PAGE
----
Egypt’s senate approved Monday a draft law submitted by the government regarding the issuance of a sovereign Sukuk.
Speaker Abdel Wahab Abdel Razek chaired a plenary session during which the senate discussed the draft law which aims to improves the state’s financial performance and cover the budget deficit.
Senators welcomed the bill, stating that it will help bring in unconventional investments and preserve the state’s right to ownership of assets and the rights of investors all while complying with Islamic law.
A report prepared by the Senate's economic and financial affairs committee said the 24-article bill comes through creating new tools for covering the budget deficit, diversifying sources of finance, and stimulating demand on government-issued financial securities.
The sovereign bonds are a new kind of government financial securities that go in line with Islamic Sharia and aim to attract Egyptian and foreign investors who abstain from investing in traditional financial and debt servicing securities currently on the market, according to the report.
Youssef Amer, chair of the Senate Religious and Endowments Affairs Committee, said that the new law guarantees the right of ownership to the state, in accordance with Islamic Sharia.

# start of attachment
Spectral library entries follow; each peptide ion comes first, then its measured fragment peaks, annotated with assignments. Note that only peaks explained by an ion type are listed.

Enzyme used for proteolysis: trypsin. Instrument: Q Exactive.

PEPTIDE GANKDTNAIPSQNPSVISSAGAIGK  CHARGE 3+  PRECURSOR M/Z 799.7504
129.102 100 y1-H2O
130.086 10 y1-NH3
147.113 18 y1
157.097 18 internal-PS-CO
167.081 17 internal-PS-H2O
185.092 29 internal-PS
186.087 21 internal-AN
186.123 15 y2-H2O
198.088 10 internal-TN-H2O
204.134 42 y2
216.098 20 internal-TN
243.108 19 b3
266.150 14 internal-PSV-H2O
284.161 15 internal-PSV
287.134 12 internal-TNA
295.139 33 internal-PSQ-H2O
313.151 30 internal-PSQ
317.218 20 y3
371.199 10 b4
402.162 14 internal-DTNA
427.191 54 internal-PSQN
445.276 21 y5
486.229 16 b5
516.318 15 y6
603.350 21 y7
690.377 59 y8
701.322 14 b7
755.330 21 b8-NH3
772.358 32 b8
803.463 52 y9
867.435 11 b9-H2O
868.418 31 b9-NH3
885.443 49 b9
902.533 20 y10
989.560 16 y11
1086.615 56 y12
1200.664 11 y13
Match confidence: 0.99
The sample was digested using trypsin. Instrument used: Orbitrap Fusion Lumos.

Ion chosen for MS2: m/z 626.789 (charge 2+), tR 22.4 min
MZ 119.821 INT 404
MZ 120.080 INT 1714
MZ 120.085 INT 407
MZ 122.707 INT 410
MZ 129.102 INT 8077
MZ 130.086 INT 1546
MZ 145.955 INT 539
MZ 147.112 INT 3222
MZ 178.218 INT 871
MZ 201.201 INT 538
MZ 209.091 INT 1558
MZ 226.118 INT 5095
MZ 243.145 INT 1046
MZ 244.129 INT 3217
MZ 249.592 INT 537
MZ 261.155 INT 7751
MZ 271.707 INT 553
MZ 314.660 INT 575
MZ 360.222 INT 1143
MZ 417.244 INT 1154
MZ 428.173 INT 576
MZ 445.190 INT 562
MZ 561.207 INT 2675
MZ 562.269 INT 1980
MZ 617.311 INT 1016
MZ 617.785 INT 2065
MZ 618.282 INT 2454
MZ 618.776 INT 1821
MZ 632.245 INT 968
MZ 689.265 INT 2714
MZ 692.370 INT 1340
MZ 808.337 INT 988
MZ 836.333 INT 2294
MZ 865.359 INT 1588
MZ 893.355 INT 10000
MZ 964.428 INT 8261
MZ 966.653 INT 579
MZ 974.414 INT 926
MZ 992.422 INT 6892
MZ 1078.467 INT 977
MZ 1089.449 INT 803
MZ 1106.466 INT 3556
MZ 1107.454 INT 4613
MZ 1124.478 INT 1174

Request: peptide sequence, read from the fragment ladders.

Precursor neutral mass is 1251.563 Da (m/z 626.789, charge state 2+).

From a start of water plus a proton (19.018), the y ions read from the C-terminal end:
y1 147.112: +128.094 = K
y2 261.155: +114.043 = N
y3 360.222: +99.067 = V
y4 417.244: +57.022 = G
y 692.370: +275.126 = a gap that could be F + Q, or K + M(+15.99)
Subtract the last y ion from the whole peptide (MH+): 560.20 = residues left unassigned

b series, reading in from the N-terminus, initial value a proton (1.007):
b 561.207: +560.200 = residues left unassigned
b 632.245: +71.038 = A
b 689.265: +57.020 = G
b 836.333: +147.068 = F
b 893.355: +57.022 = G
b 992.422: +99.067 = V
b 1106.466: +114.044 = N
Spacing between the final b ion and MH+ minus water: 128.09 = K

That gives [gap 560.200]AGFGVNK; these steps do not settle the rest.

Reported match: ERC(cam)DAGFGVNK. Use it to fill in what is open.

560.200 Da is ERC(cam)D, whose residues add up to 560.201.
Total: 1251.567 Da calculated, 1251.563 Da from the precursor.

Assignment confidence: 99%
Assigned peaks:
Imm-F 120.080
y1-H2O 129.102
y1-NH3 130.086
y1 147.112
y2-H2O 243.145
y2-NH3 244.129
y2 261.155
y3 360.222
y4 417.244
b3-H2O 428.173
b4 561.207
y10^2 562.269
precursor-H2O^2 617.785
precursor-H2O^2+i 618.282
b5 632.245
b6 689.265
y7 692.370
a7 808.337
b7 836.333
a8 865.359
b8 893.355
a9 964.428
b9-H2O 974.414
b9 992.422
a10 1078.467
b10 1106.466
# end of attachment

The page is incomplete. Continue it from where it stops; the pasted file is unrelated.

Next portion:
Amer explained that the law encourages state-protected investment, helps establish development projects, and maximizes the national economy.
Representative Ahmed Diab, a member of the Senate Youth and Sports Committee, affirmed that the sovereign Sukuk is in compliance with the Islamic Sharia as one of the highly accepted financing instruments and approved in global financial markets.
Diab explained that introducing sovereign Sukuk in Egypt will attract new national and foreign investors who do not invest in the current government instruments, especially since the state depends on other financing tools, such as bonds and treasury bills which resulted in increasing debts.
The draft law regulates the authorities concerned with issuing the Sukuk, including their form and characteristics, the issuance formulas, and their compatibility with the provisions of Islamic Sharia.
It also details the authentication process and its circulation, the application of taxes to the Sukuk, ownership rights, and the obligations of the beneficiary.
According to Article (13) of the law, the Sukuk has a maturity of 30 years, however, it is permissible to reconstruct the bonds after the end of their original period for similar periods.